Are Christian Louboutin’s Uncomfortable Shoes A Luxury Problem Most Have Yet To Earn?

I remember getting my first pair of Christian Louboutin heels. I thought I was playing it safe when I got the Simple Leather Pumps 3.25″ (85mm) since the ever-popular So Kate 4.75″ (120mm) Patent Leather Pumps felt like stilettos to me. But even with the 85mm heels, those red bottom shoes were unbearable to wear.

While I had heard how Christian Louboutin shoes were notorious for being incredibly uncomfortable, I remember wanting these heels because they were a status symbol — a status symbol that I am starting to realize I have yet to truly earn. Here is why.

Christian Louboutin shoes have become synonymous with luxury mainly due to their signature red bottom soles. And while the red soled-shoes may have gained their iconic status for their design and popularity among celebrities, they have continued to be uncomfortable. For the brand’s namesake designer, however, creating comfortable shoes has never been a priority.

In a 2012 interview with Vogue, Louboutin said:

“People say I am the king of painful shoes. I don’t want to create painful shoes, but it is not my job to create something comfortable. I try to make high heels as comfortable as they can be, but my priority is design, beauty and sexiness. I’m not against them, but comfort is not my focus.”

But how does this work? How can uncomfortable shoes at an ungodly retail price do so well?

Even though I was technically financially able to afford these shoes — I was able to pay for them without going into debt or rack up unnecessary interest or even opting to pay for them utilizing buy now, pay later (BNPL) options, I couldn’t afford them in another sense. I found that when I wore them, I was always trying to find ways to either prevent the bottoms from getting damaged or I was trying to find ways to make them more comfortable to wear.

And while many have found ways to prevent their red soles from discoloring, repair them and/or make their shoes more comfortable, the people who can truly afford these shoes do not really look to solve any of those issues at all.

I remember my ex-boss, who will be left unnamed, did extremely well for herself. She wore Louboutin heels all the time to the office. Her collection was any designer junkie’s dream. And, of course, her red soles were always intact and looked impeccably flawless. In fact, any shoe she ever wore was always in pristine condition.

And it was not because she got her soles repaired; she could not be bothered with such a task; it was because she had other means to protect them.

For one, like many, she always had her commuter flats (designer flats), which got her from her city brownstone or suburb estate to the backseat of her driver’s car and then from the car to her office.

But then, as mentioned above, she had a means of transportation that most do not have: a personal driver. She wasn’t walking the city streets and/or taking public transit in commuter-friendly sneakers and toting around her workbag with her laptop like most. This woman was a CEO of a well-established firm who had earned her place in the world and the ability to afford such luxury.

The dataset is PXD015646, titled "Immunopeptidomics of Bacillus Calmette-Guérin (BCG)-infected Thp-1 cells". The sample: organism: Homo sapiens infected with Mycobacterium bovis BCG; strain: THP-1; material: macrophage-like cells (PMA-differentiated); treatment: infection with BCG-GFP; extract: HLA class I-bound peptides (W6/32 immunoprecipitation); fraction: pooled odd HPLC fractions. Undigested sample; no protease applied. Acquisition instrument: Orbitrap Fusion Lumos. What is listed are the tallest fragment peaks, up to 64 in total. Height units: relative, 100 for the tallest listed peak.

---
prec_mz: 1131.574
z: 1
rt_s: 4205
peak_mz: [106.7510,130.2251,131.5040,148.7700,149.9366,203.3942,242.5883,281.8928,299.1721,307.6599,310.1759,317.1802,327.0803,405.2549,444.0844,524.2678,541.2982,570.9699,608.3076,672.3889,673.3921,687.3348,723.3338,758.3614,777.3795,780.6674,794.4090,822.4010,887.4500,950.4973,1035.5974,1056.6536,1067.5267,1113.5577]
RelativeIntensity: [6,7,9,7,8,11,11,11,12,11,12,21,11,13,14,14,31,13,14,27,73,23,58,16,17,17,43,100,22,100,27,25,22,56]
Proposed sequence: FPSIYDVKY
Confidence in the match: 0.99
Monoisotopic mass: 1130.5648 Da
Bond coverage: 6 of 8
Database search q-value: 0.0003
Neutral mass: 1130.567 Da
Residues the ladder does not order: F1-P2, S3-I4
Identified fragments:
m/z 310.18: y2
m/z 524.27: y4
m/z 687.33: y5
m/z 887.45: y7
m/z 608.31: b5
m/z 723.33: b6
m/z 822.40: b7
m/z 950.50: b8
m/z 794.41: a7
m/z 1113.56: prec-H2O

And yes, there are loads of people who treat themselves to a fancy pair of overpriced shoes who are not C-level execs with personal drivers, but it’s the level of prestige, wealth and excessiveness that surrounds the brand that makes me wonder if Christian Louboutin will ever be a “treat yourself” brand.

After all, for someone looking to splurge on a luxury item, does it make sense to buy a pair of shoes that are nearly too uncomfortable to walk in? Are they worth the splurge if the shoes come with so many additional to-dos after purchase?

For some, the answer is no. For others, those to-dos do not exist.

“I don’t want people to look at my shoes and say: ‘They look really comfortable!” Christian Louboutin told the Global Times. “The important thing is that people say: “Wow, they’re beautiful!”

One could argue that buying art does not have to be for the rich, which is true; anyone can buy art. Anyone can buy print editions by young artists, but not everyone can buy art in which they are more likely to see a return.

That said, art can essentially be classified as a bad investment. And who is better suited to afford bad investments? The rich, of course!

In this case, while there are people who could afford to buy a pair of Christian Louboutin shoes today, only a select few could buy them guilt-free and without the need to repair or find ways to make them more comfortable.

I think we all know my answer here. Buying Christian Louboutin shoes is a luxury — a nice to have, non-essential item, but there will always be those who will look to achieve that status symbol and find ways to make those So Kate pumps less unbearable. I, for one, have learned my lesson. I am going to wait until I have a personal driver or when I am at a place where I could care less about finding comfort hacks before I invest in my next pair of Louboutin heels.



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